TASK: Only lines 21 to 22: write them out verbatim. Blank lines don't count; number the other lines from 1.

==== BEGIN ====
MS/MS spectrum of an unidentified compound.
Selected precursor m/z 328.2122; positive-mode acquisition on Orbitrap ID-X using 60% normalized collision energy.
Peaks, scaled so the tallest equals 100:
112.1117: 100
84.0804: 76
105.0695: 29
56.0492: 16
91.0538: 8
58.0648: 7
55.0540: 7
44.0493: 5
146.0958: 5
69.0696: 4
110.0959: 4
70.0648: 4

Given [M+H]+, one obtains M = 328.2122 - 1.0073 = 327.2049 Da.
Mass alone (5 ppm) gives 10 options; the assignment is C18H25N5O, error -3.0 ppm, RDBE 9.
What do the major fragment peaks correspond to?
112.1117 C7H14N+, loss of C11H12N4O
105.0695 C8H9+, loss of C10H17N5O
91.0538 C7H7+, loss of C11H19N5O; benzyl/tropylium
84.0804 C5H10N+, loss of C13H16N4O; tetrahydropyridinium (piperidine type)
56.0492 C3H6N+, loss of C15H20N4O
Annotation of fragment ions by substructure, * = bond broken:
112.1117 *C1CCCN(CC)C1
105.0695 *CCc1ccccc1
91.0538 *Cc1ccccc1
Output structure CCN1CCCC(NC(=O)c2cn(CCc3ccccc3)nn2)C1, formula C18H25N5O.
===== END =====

91.0538 C7H7+, loss of C11H19N5O; benzyl/tropylium
84.0804 C5H10N+, loss of C13H16N4O; tetrahydropyridinium (piperidine type)